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The Center for Bright Beams, A National Science Foundation Science and Technology Center

Lossless Monochromation for Electron Microscopy with Pulsed Photoemission Sources and Rf Cavities

C. J. R. Duncan, D. A. Muller, J. M. Maxson

We propose a new application of microwave technology that reduces electron beam energy spread by two orders of magnitude. A pulsed beam with smaller energy spread is capable of resolving smaller features of experimental samples, down to the size of single atoms and the time and energy scales of atomic motion. The state-of-the-art is to reduce energy spread by filtering out particles. Typically, one percent of the beam remains, too insignificant to be detected at low beam energies. We propose instead to equalize particle energies by energy-boosting slower particles, without loss of beam current. A short laser pulse triggers electron emission and synchronizes the beam with the oscillating microwave field that delivers the boost. We optimize our design by solving a mathematical model of the beam source and the microwave resonator.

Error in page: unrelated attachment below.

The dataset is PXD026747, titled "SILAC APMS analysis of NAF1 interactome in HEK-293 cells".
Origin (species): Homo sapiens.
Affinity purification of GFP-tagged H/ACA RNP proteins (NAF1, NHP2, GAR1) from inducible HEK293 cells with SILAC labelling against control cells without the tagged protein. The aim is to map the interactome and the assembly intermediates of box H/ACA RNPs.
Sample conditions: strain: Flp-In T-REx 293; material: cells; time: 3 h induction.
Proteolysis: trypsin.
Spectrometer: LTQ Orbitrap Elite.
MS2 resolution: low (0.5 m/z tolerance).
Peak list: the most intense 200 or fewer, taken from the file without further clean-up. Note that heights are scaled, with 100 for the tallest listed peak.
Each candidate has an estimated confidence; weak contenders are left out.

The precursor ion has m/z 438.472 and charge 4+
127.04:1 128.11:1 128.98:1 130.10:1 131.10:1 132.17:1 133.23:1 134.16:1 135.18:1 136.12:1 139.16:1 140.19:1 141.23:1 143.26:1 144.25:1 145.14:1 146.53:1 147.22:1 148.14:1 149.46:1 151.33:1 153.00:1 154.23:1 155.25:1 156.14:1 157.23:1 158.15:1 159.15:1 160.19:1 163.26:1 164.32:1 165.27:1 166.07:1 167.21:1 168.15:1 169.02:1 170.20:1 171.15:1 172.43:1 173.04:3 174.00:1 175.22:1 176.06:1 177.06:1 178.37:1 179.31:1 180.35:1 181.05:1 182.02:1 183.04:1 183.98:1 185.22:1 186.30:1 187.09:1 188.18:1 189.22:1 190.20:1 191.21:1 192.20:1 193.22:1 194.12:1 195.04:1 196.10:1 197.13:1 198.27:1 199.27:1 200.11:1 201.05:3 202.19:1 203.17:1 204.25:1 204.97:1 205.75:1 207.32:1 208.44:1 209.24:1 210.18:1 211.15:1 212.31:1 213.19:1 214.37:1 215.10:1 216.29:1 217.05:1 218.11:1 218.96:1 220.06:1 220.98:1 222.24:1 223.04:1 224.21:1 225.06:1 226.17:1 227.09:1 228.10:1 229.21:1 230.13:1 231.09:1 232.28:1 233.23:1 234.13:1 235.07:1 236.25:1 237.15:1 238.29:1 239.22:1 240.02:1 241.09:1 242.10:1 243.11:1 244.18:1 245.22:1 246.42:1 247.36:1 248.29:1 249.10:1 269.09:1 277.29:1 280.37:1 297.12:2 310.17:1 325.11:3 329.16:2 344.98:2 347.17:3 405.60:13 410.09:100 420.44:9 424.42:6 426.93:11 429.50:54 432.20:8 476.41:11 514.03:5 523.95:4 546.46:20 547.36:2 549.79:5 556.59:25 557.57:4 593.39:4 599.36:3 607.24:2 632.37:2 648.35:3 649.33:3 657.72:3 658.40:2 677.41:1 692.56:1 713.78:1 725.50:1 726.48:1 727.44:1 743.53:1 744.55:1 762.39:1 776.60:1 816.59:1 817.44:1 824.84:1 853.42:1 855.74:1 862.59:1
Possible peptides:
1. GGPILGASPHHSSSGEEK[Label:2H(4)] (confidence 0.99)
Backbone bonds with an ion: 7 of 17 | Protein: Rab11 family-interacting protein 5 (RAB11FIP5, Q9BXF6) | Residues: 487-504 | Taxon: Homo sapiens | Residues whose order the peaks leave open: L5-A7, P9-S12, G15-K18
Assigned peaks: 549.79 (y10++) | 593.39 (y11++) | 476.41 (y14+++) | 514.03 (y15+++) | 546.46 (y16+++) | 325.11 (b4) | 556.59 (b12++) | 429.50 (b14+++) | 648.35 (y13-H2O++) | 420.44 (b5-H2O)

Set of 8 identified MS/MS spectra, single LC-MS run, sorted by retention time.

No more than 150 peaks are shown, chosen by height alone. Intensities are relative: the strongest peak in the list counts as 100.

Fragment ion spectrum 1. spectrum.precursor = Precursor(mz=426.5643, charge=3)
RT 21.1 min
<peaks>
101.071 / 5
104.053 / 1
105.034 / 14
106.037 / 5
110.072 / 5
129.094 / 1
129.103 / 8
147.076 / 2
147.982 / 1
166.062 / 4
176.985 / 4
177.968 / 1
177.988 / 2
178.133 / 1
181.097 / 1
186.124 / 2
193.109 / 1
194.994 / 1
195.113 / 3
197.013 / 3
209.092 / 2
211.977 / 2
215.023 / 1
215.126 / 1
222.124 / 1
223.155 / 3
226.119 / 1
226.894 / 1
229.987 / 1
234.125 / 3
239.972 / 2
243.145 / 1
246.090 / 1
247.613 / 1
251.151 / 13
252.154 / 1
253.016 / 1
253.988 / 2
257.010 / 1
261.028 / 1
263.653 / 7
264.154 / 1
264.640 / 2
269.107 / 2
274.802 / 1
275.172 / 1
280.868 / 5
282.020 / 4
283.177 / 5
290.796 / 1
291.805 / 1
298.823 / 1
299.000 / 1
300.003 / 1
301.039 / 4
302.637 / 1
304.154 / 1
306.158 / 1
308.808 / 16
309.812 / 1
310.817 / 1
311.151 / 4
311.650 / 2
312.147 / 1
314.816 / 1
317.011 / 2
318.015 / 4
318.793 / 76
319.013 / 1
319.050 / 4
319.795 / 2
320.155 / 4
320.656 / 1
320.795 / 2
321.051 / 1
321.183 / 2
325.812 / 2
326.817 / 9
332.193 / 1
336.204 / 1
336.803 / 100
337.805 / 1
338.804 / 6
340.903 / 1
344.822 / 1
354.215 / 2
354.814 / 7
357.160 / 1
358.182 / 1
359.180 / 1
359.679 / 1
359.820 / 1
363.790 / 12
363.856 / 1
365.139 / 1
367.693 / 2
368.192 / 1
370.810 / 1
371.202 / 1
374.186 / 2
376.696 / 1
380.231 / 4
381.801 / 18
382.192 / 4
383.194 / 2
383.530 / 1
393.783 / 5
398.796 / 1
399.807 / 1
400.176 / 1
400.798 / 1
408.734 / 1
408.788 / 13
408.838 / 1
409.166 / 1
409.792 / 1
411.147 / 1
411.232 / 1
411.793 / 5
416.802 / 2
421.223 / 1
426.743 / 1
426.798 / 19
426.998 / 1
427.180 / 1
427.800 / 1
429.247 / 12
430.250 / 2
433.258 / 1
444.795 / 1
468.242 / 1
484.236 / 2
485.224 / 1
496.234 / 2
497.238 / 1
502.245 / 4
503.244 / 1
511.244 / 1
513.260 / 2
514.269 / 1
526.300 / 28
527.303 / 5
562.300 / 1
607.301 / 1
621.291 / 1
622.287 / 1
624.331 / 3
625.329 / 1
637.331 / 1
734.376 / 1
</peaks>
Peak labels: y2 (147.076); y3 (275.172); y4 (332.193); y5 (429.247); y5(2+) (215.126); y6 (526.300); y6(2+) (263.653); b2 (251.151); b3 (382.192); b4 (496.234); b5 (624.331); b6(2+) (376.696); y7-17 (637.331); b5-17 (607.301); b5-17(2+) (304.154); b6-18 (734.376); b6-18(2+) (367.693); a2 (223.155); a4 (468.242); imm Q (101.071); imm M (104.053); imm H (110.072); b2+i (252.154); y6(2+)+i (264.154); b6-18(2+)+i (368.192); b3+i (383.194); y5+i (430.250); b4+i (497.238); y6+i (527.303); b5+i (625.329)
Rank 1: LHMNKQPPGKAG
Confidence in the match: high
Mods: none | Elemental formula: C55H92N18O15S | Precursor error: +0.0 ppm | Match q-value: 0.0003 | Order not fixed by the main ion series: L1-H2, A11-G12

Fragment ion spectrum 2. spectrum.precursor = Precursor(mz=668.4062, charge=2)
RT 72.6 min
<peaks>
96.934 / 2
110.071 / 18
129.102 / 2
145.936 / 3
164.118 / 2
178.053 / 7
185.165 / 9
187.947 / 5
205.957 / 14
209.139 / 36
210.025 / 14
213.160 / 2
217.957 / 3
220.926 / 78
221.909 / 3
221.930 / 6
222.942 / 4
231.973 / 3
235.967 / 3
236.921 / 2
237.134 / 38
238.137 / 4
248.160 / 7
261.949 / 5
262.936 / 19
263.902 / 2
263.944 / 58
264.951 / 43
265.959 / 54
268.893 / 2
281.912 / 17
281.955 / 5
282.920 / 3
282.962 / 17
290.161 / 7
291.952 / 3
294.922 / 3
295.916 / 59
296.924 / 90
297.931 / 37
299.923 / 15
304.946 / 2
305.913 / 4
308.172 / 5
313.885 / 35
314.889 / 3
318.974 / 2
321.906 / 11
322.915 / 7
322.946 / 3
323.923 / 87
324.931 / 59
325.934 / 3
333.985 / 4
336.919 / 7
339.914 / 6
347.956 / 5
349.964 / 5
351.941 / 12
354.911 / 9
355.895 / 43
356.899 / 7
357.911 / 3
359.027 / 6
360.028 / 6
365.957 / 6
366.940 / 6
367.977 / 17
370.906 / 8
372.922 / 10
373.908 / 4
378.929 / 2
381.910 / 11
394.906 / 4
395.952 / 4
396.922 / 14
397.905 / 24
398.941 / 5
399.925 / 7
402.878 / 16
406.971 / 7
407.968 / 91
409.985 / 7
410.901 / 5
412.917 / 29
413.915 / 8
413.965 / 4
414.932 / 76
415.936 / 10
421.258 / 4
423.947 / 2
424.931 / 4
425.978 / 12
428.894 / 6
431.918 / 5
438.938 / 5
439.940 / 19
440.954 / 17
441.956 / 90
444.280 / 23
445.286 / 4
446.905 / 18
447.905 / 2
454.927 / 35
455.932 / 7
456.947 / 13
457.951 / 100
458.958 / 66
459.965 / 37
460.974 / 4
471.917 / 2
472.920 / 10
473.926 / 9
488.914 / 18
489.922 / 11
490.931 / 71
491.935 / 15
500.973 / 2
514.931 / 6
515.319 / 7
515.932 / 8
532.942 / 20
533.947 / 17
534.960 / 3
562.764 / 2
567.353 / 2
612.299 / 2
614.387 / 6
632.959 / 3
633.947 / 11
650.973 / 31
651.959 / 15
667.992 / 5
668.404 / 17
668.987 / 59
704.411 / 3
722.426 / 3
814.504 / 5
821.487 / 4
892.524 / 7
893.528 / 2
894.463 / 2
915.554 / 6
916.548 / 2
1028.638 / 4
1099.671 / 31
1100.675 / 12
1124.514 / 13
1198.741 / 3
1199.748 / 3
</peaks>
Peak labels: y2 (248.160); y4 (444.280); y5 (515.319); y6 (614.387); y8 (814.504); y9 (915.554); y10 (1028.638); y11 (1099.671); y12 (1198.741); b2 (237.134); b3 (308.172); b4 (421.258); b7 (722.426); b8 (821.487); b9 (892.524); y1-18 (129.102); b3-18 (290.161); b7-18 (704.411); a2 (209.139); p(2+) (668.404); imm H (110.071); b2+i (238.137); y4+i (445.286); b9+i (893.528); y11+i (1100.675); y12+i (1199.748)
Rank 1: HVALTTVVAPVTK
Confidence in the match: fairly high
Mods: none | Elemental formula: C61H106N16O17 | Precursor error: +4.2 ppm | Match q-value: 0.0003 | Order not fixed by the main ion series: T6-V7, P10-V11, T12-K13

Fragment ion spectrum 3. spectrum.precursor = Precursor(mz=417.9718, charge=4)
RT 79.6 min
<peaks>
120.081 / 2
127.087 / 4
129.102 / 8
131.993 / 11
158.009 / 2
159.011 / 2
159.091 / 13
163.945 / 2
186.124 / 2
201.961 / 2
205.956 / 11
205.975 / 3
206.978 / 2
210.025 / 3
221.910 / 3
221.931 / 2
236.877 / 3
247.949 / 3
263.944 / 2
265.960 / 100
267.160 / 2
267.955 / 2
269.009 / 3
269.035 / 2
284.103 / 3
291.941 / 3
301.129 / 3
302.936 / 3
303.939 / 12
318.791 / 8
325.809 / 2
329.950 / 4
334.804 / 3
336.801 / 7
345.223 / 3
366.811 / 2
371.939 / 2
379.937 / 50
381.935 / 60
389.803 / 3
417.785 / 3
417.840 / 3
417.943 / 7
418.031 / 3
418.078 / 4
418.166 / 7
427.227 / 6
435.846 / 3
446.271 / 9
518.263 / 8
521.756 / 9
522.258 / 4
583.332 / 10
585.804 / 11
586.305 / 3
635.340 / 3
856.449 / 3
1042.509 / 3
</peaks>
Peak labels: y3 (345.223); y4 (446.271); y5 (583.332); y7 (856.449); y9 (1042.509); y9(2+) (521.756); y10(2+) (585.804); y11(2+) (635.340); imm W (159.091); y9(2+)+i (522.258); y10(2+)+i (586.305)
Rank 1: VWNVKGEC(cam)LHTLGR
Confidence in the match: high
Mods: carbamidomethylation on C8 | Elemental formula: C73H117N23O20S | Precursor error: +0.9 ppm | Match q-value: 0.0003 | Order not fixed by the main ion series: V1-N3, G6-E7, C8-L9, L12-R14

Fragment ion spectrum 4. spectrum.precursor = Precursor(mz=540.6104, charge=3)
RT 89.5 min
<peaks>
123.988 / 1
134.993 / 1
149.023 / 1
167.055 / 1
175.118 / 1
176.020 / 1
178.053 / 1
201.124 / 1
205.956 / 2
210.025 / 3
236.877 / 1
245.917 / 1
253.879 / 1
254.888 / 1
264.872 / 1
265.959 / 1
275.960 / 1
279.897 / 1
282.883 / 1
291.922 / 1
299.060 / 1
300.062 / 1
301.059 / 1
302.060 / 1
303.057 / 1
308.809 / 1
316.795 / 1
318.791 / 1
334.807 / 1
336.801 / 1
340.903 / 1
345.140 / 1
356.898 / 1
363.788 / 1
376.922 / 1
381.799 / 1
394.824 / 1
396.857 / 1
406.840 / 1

Simulated evolution of energy spread in an electron beam as it travels through our microwave monochromator.
Image: simulated evolution of energy spread in an electron beam as it travels through our microwave monochromator; contours in panel (a) indicate the relative energy of particles before they enter the monochromator, which comprises the two rf cavities shown in the inset; (b) transiting the first cavity redistributes particle energy in time and space without reducing energy spread; (c) transiting the second cavity reduces the final energy spread to less than five percent the initial value.

Applications and Relation to CBB Goals:

Precision electron beams are needed to advance our understanding of quantum matter. To dissect the complex causes of exotic material properties requires a probe as precise in space, time and energy – in short, as bright – as quantum mechanics allows. Our design is the first to enable time-resolved measurements of minute transfers of beam energy to experimental targets. These energy transfers reveal the target's spectrum of quantum excitations. Our design is also unique in operating at both high and low beam energies. Our results are a significant step toward future, high resolution electron microscopes for users that require low beam energies.

Full Publication: